Music writings


I’ve been a professional journalist writing mostly about music for far longer than I’d actually care to remember (since 2001, if you must know…). I’ve written for Rolling Stone, NME, CRACK magazine, as well as various titles that have come and gone in that time (Sound Nation, Plan B, Kruger). I also wrote the first unofficial biography about Lady Gaga, published by Orion in 2010.

For examples of my music writing, click here.

A worthwhile reminder for pay day…

A couple of years ago, a friend of mine contacted me about writing a story for a children’s book she was putting together. The book is called Tal’s Good Feet, and it was put together by Vicki Simpson to raise money for a little boy called Tal Campbell, who has cerebral palsy. The money goes towards his medical bills and important operations … you can read more about him on the Tal’s Good Feet website.

The book is a compilation of short stories aimed at children between six to nine years old, and my story was illustrated by the rather marvellous Adam Chard. It’s priced at a very reasonable £6.99. All the money from the book goes towards his treatment, so if you have any gift giving occasions coming up, BUY THIS BOOK!

Real and Imagined Lives – Banksy

I mentioned before that a piece of my writing is on display alongside a photo on Banksy at MShed in Bristol. A couple of people weren’t able to make the exhibition, so asked if I could put the writing online somewhere for them to read. Well, my mum asked. So here you go ma! My friend Pam and I went to the exhibition for the launch party – pictures are below.


Of course you know me. We’ve met before. But you don’t remember.

You try desperately to remember. But my face is a greasy penny, slipping between your fingers into the cracks of the pavement, escaping into Bristol beyond.

We met on Park Street. I had my high visibility vest and my stepladder. We passed in the street. You turned as I passed, but the harder you looked for me, the less you could see.

You followed the paint drips down the street and thought that you caught me, red handed – paint brush in hand, stencilling the wall. You shouted, angry. Vandal! Trickster! You rushed me. Knocked the ladder. I fell, and shattered into a thousand pieces.

You panicked. Swept me up, and threw me away. But as you looked into the bin, you saw every tiny shard start sprouting arms, and legs, paint brushes, and stepladders. A tiny army of teachers, nurses, ambulance drivers. Wearing monkey masks. Dreaming of revolution.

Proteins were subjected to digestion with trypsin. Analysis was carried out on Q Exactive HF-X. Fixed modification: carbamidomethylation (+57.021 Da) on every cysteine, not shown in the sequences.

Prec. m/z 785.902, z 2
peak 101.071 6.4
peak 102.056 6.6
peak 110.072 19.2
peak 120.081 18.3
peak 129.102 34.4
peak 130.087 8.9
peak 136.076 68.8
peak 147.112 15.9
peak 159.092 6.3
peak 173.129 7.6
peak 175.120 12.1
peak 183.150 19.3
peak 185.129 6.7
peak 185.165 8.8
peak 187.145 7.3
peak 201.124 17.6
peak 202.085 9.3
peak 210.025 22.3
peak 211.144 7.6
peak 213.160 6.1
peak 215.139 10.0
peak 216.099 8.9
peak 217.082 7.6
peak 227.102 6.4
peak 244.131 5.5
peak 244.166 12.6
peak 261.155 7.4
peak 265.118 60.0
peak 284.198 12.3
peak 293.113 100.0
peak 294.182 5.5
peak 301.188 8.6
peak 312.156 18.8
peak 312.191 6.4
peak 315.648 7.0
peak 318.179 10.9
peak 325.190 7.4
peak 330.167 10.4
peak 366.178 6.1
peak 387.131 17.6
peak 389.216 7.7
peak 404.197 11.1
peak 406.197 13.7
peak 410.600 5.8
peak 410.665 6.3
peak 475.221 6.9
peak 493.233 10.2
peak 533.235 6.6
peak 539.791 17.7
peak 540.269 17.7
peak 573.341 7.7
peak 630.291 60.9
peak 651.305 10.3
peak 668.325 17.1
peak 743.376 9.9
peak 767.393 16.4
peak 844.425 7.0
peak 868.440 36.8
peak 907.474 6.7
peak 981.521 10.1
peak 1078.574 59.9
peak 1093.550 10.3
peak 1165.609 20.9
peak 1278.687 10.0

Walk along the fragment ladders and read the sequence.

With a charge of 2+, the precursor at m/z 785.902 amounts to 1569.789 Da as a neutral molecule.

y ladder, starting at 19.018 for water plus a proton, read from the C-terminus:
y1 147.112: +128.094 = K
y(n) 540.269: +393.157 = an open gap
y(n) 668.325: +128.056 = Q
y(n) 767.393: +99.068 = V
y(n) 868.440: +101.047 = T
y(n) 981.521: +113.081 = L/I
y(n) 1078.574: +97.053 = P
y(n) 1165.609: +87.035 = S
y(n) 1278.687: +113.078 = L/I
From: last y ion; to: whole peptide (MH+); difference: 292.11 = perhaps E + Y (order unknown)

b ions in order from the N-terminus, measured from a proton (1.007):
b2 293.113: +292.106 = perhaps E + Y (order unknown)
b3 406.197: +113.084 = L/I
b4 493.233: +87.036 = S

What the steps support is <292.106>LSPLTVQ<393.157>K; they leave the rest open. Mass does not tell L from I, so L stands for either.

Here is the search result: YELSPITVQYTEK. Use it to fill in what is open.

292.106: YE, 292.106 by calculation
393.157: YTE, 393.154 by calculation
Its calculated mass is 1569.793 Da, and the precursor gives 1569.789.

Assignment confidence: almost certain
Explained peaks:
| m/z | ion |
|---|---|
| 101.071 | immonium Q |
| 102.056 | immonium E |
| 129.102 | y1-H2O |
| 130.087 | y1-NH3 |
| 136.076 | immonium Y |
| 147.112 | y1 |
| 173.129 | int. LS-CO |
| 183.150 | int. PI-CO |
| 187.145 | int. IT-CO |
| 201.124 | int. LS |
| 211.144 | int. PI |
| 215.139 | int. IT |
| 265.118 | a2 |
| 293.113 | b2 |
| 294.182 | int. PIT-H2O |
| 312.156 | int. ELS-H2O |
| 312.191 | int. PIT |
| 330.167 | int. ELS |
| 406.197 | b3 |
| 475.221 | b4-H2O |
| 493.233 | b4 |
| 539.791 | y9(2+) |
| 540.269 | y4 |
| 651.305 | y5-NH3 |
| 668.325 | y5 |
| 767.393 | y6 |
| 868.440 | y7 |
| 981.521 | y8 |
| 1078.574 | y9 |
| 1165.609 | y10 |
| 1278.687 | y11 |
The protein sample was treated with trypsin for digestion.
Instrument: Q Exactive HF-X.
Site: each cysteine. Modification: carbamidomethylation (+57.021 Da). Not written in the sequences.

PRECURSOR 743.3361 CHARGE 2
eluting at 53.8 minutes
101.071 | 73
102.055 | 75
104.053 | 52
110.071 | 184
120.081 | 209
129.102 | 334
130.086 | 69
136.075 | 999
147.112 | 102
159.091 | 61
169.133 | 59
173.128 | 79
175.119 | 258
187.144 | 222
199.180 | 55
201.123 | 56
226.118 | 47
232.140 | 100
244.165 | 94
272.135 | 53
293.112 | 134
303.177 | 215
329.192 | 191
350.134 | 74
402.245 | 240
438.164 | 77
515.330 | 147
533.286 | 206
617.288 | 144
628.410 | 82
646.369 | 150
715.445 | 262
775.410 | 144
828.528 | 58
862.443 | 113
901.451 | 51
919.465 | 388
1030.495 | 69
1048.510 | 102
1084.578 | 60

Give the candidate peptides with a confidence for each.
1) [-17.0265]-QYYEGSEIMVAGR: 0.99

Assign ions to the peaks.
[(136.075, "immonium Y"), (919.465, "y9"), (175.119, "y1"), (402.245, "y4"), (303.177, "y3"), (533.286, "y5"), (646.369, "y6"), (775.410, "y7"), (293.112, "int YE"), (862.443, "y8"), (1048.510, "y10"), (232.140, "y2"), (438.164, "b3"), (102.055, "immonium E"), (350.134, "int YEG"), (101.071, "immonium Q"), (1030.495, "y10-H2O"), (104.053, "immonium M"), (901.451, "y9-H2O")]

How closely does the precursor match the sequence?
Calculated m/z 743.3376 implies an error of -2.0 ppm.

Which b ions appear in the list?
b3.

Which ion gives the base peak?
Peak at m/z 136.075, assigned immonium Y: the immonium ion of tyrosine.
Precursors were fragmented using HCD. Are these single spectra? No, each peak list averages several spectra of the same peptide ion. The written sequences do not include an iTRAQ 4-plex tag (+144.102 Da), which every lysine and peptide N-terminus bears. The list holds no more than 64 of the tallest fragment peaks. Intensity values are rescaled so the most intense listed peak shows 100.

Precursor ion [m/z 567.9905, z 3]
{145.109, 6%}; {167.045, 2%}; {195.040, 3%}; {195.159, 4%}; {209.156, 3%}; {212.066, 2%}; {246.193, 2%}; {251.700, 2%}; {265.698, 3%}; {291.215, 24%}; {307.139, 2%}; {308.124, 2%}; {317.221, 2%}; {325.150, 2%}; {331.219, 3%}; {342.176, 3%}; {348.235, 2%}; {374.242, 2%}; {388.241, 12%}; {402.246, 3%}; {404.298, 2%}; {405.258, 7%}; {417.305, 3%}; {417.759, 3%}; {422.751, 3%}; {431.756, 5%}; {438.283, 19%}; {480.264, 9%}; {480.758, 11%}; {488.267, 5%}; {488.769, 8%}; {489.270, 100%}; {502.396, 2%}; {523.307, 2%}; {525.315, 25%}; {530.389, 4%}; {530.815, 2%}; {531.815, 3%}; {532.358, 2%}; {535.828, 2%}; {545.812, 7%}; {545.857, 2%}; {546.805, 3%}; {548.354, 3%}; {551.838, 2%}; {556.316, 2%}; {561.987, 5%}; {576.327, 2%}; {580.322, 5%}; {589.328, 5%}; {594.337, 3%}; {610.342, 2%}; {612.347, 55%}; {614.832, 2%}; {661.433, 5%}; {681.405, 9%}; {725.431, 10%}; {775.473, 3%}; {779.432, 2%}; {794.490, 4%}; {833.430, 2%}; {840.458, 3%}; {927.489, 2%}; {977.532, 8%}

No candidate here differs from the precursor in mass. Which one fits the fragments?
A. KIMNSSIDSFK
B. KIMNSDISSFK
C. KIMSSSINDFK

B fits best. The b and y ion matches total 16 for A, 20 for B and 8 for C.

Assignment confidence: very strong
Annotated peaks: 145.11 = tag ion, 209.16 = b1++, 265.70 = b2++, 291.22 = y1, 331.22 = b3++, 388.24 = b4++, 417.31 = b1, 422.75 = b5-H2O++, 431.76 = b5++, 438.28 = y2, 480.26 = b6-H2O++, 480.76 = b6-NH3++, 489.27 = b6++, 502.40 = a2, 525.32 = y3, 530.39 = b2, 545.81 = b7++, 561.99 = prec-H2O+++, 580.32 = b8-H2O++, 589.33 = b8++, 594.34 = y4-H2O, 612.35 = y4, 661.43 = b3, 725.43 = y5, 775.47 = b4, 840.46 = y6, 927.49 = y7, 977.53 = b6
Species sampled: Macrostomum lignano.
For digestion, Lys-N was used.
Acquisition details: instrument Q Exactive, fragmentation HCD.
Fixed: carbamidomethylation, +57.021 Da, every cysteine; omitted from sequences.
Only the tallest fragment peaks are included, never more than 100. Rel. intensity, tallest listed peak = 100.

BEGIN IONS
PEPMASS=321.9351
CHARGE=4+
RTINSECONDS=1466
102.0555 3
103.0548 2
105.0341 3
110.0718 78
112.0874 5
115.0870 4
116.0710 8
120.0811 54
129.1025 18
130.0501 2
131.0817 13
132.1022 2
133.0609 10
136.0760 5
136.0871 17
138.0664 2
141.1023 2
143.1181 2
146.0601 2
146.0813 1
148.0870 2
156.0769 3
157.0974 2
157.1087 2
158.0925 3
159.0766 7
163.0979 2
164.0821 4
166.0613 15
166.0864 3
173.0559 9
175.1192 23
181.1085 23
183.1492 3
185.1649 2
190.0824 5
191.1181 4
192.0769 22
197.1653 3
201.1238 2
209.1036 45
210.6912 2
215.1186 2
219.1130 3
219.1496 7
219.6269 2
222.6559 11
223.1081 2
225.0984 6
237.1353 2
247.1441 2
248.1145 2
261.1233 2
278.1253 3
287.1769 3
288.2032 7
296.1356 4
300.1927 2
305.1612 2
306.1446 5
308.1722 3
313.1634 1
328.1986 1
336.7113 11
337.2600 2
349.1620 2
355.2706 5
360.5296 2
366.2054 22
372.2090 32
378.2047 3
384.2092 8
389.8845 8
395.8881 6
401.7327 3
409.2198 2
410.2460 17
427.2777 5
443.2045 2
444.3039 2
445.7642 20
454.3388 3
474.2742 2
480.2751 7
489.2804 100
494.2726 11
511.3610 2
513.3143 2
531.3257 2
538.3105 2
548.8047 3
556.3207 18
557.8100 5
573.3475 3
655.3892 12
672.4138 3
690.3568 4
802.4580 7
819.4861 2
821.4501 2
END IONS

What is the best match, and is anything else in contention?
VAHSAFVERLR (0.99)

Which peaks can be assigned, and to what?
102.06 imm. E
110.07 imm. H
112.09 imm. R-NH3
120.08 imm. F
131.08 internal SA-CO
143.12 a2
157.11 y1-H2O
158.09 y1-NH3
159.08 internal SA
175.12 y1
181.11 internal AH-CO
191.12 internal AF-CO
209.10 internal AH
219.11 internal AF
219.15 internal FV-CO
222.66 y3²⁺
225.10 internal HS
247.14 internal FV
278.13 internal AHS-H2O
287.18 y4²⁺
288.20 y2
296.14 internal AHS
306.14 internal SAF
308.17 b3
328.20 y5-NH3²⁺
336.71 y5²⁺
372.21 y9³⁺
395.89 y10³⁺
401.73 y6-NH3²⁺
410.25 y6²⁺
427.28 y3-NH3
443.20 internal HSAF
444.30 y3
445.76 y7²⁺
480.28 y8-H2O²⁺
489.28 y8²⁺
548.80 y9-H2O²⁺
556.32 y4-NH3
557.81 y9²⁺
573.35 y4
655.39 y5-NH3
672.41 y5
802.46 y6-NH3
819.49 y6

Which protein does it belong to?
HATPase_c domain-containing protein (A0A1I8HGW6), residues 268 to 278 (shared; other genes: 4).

I was seeds on fertile earth. From a two-armed man to a seven nation octopus, swaying around with dangerous ideas, minds of their own, and spraycans attached to their tentacles.

Of course you know me. We’ve met, remember? You shook my hand.

My name?

I’m just the monkey mask man.

Green Man 2012 – festival review for Plastik Magazine

I wrote a review of Green Man 2012 for Plastik Magazine. You can read the full review here (with embedded videos/images) or see below for text.


Green Man 2012 – festival review

Disclaimer. You’ll see by the photographs, this was a fairly muddy festival. It didn’t rain all weekend long (in fact Saturday and Sunday afternoons were blazing hot). But there was enough rain to make it pretty squishy underfoot. I’ll try and keep the mud and rain descriptions to a minimum and concentrate on the “festival experience”. Mkay?

You all know how the weeks leading up to any UK festival go these days. Every morning, you check the weather. Before you go to bed, you check the weather. The week before, you check the weather at least three times a day, and usually on at least three different websites before assuring yourself – no, it’s not going to be a mudbath this year…


In the week leading up to Green Man, there were no such happy thoughts. I’m a 100 per cent fair weather festival fan – I’ve never relished the idea of wading around through mud soup for three days. So it was with some trepidation that I arrived at the festival site on Friday afternoon, right in the middle of a three hour downpour, to go and fetch tickets and then park my campervan in the live in vehicle field. (See? Told you I was a fair weather festival goer. No tent for me).

After managing to dodge various caravans and horse boxes that had got stuck in the mud around the live in vehicle area, my companion and I parked up next to some friends, who were having their first weekend away from their two young kids since before the first one was born (around four years ago). (Their family situation will become relevant later, so read on).

They had already put away the best part of a bottle of rum by the time we got there, so we hurried on with the wellies and ponchos, packed away some bladders of cider in a rucksack and headed into the festival.

For those of you who’ve never been before, Green Man festival is situated in the beautiful Black Mountains near the River Usk. The site is in the middle of beautiful rolling countryside, mountains and hills. Even with a touch of light drizzle, it’s blimming beautiful.

Friday was spent doing that first exciting ‘let’s explore the festival!’ for a couple of hours. This consisted of hiding from the rain in every bar tent we came across, before making it up the slippery hill to the Far Out! tent, where the Friday night line up was a breathy, electronic indiepop affair, with Errors, Lower Dens, Cass McCombs and Junior Boys providing the warm up for psychedelic rock headliners, The Bees. Highlight of this tent was definitely Glasgow band Errors – a pleasingly noisy start to Friday night.